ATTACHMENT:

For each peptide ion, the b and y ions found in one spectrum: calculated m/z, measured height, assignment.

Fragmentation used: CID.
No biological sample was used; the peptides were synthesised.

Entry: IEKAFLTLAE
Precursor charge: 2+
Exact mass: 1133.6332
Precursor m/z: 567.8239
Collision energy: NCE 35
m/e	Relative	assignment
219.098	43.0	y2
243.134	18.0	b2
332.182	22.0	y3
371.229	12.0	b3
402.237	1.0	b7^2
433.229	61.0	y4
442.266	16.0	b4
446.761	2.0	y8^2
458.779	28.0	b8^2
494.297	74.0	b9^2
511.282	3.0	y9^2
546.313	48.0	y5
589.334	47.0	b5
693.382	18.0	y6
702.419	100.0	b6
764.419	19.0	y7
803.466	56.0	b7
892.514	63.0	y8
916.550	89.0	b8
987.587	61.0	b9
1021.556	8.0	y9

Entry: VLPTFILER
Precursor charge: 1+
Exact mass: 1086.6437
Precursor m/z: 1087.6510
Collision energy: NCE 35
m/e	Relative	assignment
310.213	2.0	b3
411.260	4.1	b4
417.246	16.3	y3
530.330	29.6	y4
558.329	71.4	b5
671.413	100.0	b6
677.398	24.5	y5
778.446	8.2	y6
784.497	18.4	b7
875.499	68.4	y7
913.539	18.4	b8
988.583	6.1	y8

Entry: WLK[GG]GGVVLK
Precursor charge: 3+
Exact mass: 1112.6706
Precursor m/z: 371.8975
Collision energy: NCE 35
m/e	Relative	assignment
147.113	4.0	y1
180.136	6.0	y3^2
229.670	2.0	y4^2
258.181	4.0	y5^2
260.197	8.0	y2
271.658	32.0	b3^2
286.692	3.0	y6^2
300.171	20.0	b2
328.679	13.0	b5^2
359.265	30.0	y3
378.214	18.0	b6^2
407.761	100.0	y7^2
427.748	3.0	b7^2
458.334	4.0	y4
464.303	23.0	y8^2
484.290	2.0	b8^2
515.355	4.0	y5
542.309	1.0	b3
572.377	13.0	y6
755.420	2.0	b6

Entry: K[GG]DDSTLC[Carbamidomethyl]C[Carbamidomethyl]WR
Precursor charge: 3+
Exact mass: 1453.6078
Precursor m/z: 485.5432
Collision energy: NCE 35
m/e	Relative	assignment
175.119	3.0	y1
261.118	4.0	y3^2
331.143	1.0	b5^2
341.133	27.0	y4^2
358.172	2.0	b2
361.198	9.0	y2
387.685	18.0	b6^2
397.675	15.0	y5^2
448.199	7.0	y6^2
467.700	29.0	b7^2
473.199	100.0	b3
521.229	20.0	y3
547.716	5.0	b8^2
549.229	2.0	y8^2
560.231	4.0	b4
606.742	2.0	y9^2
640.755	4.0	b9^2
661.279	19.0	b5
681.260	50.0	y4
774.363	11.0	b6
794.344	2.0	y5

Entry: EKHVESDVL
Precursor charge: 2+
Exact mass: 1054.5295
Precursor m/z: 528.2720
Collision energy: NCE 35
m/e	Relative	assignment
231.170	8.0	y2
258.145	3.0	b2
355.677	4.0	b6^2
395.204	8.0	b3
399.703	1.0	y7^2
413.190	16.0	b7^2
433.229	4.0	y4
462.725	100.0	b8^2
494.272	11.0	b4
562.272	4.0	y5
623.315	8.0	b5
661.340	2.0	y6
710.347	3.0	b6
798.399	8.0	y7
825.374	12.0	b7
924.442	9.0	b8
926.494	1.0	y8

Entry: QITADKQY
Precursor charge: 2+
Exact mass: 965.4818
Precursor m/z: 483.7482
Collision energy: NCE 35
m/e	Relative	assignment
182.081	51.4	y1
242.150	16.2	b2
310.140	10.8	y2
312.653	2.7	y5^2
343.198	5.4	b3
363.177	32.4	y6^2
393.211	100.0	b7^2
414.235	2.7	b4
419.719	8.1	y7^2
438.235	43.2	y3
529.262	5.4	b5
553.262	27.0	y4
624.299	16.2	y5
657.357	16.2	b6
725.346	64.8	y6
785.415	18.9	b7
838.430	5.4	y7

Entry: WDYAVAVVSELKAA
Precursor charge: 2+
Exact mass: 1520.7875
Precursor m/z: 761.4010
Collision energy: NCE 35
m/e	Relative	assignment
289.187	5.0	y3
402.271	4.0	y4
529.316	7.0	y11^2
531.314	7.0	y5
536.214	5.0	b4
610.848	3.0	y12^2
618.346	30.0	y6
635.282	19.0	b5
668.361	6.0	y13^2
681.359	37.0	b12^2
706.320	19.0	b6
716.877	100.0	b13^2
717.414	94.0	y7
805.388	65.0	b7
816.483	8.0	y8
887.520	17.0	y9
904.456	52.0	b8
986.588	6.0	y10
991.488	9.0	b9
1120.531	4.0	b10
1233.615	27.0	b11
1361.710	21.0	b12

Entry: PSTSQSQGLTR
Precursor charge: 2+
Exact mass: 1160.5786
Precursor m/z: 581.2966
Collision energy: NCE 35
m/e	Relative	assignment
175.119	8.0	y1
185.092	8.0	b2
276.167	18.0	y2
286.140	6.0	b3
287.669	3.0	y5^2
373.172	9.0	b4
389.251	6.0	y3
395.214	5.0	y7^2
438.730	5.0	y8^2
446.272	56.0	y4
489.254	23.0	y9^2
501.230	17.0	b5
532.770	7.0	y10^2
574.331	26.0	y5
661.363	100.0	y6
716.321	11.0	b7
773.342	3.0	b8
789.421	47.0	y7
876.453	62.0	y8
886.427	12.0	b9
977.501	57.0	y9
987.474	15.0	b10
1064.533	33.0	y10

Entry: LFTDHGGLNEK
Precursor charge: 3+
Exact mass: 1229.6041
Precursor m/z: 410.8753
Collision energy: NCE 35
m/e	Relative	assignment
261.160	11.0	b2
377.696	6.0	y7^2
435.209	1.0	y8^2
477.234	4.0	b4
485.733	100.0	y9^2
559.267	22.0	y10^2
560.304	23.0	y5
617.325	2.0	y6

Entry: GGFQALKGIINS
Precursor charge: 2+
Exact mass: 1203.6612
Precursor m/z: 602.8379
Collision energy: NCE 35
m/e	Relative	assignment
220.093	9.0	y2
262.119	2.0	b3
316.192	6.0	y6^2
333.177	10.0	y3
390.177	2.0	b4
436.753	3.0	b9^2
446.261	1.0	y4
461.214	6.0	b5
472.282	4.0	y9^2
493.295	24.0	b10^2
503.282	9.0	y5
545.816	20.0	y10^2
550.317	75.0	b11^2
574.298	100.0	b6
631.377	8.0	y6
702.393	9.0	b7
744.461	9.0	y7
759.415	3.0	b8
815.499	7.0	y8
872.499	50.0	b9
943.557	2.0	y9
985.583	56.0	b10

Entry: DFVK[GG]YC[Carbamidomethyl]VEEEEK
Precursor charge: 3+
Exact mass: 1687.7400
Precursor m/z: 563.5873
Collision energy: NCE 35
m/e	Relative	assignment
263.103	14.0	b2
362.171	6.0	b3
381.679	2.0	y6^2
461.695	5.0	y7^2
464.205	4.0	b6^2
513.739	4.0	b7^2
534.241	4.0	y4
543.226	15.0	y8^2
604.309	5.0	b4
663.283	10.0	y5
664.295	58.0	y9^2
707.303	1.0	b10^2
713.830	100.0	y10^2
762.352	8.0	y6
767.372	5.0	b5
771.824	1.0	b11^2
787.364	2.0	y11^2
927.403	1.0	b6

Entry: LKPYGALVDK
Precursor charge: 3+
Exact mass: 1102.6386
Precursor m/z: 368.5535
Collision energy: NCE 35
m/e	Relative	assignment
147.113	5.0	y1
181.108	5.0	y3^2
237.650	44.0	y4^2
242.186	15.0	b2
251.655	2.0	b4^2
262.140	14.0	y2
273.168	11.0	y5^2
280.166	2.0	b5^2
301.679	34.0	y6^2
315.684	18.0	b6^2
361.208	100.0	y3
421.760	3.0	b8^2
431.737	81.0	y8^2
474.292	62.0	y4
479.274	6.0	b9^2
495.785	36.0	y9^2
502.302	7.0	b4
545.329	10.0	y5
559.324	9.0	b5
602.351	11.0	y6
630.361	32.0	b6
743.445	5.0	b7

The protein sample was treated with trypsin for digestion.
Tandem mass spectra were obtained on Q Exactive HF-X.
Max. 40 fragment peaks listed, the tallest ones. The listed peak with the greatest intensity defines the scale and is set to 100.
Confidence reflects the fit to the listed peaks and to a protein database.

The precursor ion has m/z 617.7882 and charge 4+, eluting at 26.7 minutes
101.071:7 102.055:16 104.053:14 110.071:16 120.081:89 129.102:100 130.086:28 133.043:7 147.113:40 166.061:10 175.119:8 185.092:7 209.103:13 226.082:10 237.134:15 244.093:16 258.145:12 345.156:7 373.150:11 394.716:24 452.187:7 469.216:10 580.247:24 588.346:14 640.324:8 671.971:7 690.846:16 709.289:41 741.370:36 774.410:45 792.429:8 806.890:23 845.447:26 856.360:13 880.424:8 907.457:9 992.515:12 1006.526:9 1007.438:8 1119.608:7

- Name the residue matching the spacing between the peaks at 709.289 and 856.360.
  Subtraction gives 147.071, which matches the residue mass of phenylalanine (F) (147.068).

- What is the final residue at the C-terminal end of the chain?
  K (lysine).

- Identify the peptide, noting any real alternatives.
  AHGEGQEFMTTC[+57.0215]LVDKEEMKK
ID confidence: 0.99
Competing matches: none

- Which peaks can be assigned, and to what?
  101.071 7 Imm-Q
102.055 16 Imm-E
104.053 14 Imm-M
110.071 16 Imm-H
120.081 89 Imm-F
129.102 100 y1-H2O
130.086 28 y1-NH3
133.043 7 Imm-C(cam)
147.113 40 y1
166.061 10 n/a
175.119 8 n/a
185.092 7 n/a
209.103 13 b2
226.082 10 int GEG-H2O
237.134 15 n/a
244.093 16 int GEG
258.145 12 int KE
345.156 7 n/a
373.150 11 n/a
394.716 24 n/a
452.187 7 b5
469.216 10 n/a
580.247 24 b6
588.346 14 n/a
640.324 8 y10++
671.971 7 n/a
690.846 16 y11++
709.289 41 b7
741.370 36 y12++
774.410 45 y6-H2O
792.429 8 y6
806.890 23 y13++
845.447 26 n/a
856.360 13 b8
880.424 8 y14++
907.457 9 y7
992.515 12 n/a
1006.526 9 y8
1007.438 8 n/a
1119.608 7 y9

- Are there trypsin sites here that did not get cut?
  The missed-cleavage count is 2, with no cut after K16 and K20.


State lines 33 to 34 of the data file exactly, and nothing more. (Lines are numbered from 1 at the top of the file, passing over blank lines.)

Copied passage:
Exact mass: 1086.6437
Precursor m/z: 1087.6510